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Thursday, December 20,2007

Colorado Cattlemen’s Association wraps up successful 57th mid-winter confe

by WLJ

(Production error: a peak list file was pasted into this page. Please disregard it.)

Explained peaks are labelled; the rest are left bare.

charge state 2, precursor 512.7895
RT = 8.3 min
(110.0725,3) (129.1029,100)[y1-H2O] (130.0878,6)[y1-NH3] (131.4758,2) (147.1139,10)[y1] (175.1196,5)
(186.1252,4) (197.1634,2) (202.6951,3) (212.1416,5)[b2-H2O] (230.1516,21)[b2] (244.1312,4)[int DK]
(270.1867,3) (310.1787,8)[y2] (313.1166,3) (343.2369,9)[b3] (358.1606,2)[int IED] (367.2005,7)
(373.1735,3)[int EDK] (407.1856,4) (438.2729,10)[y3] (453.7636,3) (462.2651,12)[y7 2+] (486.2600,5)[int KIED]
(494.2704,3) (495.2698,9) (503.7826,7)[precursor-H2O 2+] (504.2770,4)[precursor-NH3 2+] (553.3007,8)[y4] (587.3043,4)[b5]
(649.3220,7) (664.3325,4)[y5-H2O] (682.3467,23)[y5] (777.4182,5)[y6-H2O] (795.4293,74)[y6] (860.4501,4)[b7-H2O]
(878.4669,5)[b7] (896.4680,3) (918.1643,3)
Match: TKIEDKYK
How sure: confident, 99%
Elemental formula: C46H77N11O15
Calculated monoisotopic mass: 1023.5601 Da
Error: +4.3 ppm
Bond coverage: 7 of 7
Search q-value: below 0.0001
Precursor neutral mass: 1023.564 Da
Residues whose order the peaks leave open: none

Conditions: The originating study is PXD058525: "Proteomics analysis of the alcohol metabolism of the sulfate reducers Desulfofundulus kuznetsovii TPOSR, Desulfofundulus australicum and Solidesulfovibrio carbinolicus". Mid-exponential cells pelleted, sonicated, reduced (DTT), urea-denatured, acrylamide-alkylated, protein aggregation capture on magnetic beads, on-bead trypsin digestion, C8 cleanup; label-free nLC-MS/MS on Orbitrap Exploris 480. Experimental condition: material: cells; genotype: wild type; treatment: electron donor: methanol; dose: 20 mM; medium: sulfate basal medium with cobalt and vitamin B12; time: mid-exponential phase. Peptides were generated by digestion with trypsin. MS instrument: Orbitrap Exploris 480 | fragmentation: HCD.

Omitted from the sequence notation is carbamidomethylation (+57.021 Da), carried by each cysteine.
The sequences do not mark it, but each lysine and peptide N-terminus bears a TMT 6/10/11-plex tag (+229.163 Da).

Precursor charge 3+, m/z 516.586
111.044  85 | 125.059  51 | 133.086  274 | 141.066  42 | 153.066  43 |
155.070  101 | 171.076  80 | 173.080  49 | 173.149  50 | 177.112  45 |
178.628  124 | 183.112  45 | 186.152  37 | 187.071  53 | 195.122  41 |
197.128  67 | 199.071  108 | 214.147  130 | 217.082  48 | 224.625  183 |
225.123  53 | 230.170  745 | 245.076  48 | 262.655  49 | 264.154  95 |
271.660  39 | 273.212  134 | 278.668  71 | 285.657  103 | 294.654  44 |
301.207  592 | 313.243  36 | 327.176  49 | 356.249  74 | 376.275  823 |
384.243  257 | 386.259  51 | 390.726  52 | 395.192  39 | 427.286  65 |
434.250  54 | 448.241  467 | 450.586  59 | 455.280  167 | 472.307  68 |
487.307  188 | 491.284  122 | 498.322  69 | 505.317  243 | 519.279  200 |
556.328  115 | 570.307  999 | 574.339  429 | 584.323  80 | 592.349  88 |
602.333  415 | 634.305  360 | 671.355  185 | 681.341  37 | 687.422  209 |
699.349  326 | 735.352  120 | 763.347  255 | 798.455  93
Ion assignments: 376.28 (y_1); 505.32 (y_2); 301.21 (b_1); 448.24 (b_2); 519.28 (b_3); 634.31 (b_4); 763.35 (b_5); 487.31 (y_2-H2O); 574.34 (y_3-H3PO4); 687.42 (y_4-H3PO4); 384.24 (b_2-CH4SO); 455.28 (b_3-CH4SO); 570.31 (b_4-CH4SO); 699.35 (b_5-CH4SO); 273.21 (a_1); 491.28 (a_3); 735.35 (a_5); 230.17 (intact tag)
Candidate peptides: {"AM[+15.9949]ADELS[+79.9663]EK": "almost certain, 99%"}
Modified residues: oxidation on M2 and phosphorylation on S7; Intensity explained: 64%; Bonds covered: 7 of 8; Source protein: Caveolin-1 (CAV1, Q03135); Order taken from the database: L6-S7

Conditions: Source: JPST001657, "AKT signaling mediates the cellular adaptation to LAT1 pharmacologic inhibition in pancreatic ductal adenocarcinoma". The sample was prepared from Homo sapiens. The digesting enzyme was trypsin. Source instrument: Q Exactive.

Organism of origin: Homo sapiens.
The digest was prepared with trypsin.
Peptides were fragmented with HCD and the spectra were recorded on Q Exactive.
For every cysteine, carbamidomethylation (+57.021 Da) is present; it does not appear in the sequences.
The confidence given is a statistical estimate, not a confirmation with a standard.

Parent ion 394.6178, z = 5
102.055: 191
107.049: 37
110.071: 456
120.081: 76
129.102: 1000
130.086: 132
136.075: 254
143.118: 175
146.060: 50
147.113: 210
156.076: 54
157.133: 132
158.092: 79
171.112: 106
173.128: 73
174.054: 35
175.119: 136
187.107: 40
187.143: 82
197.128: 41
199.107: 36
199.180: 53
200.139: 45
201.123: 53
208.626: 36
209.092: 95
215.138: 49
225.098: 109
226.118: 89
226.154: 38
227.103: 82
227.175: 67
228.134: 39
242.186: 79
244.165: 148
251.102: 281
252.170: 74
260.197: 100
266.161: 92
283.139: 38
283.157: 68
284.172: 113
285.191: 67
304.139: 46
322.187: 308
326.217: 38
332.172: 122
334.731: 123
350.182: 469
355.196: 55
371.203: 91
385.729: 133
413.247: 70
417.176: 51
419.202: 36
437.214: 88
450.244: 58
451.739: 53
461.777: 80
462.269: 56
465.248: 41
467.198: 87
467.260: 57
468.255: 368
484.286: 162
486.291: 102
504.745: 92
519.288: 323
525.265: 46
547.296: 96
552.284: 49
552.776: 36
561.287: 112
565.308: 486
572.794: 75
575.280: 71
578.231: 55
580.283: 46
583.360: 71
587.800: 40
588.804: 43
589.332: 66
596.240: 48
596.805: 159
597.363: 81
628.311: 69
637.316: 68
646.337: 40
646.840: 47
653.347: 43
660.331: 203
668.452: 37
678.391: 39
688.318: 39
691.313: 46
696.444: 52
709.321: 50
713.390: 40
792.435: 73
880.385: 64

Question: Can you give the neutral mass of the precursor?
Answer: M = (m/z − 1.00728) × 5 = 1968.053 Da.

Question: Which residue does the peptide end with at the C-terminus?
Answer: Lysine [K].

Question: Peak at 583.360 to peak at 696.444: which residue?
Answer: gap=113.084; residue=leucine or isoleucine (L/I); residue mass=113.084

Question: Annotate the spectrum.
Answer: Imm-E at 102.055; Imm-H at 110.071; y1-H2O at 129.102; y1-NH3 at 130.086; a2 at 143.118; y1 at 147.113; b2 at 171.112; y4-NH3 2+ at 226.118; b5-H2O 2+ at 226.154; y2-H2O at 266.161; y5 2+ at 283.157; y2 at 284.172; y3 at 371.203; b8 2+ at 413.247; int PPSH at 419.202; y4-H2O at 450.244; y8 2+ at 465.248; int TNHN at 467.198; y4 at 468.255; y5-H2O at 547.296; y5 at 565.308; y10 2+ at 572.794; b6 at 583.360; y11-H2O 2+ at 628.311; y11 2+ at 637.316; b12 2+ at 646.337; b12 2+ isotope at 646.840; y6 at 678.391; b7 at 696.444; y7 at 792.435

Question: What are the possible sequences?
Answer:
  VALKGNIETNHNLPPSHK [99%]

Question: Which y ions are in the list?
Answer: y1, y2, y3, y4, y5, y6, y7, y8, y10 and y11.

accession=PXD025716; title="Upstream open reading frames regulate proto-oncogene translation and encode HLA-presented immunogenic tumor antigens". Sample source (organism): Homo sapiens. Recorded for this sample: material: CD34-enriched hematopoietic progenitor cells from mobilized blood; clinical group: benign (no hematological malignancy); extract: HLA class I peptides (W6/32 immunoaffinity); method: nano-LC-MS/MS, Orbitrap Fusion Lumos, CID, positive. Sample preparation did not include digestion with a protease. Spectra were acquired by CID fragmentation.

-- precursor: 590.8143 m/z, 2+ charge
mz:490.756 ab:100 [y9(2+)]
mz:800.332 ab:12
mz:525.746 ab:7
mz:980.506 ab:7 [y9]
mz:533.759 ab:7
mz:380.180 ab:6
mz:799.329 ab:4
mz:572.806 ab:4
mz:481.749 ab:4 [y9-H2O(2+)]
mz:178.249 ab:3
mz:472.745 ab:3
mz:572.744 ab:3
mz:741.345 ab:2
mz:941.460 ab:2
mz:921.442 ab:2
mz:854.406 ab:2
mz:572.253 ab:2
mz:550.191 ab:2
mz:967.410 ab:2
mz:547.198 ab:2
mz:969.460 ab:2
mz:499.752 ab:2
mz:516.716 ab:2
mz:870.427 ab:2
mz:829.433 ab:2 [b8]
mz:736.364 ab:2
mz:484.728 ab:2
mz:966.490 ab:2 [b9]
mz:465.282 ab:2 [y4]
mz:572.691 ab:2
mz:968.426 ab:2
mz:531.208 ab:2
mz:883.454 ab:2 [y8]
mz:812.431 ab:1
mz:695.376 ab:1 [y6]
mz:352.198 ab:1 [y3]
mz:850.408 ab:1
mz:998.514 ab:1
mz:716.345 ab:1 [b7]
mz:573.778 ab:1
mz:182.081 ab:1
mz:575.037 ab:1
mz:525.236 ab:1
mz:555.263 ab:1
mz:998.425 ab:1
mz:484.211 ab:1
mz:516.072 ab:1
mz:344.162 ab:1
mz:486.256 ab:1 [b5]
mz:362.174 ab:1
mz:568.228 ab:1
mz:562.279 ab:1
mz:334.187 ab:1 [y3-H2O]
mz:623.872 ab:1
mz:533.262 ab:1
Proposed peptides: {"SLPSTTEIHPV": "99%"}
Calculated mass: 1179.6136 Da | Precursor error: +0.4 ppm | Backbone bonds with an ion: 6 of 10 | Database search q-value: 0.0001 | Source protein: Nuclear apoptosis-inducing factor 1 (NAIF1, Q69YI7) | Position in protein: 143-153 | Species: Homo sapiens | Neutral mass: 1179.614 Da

November 26, 2007 Colorado Cattlemen’s Association (CCA) held their 57th annual Mid-Winter Conference Nov. 14-16 at the DoubleTree Hotel in Colorado Springs, CO. With record attendance, CCA members and guests were able to come together on key issues affecting the beef industry. “We are a community of beef producers and Colorado residents dedicated to this industry and doing what is right,” said Kenny Rogers, CCA president. Representatives from across the state attended this annual event, sponsored by CCA and the Colorado CattleWomen (CCW), to share their commitment to improving Colorado’s beef industry. “As we move into the next legislative session, Colorado beef producers’ voices will be stronger than ever thanks to this year’s conference discussions and decisions,” Rogers added. Committees met Thursday, Nov. 15 to discuss key industry topics. CCA members at this event developed policies that will guide the future of Colorado’s cattle industry. Among the issues discussed among cattle producers in attendance was an endorsement of a ban on packer ownership of cattle for more than 14 days prior to slaughter, which passed unanimously, and a series of discussions on water rights. With growth all along the state’s Front Range region, producers are becoming more concerned about how urban and suburban water usage will impact their operations. CCA officers expressed their desire to involve as many cattle producers as possible in the process in an effort to present a more effective voice and a united front for the state’s cattle producers. CCA’s open and inclusive membership policy allows for anyone interested in the Colorado beef industry to join and become involved. “CCA works for ranchers and landowners on issues affecting the beef industry. Producers, consumers, land owners, businesses—we invite anyone concerned about the future of Colorado’s beef industry to join us,” Rogers said. During the awards banquet on Nov. 15, CCA and CCW gave special recognition to several members and state employees who have gone a step above their normal daily job descriptions and have shown an invaluable dedication to the beef industry. The award recipients included: Brand Inspector of the Year—Jack Haworth, Walden, CO; Law Officer of the Year—Deputy Larry Murphy, Colorado Springs, CO; Law Officer of the Year—Trooper Brian Williams, Lamar, CO; 2007 Commercial Producer of the Year—Jack and Dorothy Gilstrap, J.L. Cattle Co., Branson, CO; 2007 Seedstock Producer of the Year—Sam, Nita, and Skylar Houston, Aristocrat Ranch, Platteville, CO; Rookie CattleWoman of the Year—Christy Belton, Routt County CattleWomen; and CattleWoman of the Year—Rita Bay, Arkansas Valley CattleWomen. The Mid-Winter Conference ended with the Current Issues Breakfast Meeting on Friday, Nov. 16, where each of CCA’s affiliates reported on the activities and concerns in their areas. “The affiliate groups represent the core of CCA, and the Current Issues Breakfast Meeting is just one of many outlets CCA has to make sure every member’s voice is heard,” Rogers stated. To join CCA or to find out more information about becoming a member, contact the CCA office at 303/431-6422 or log on to www. coloradocattle.org.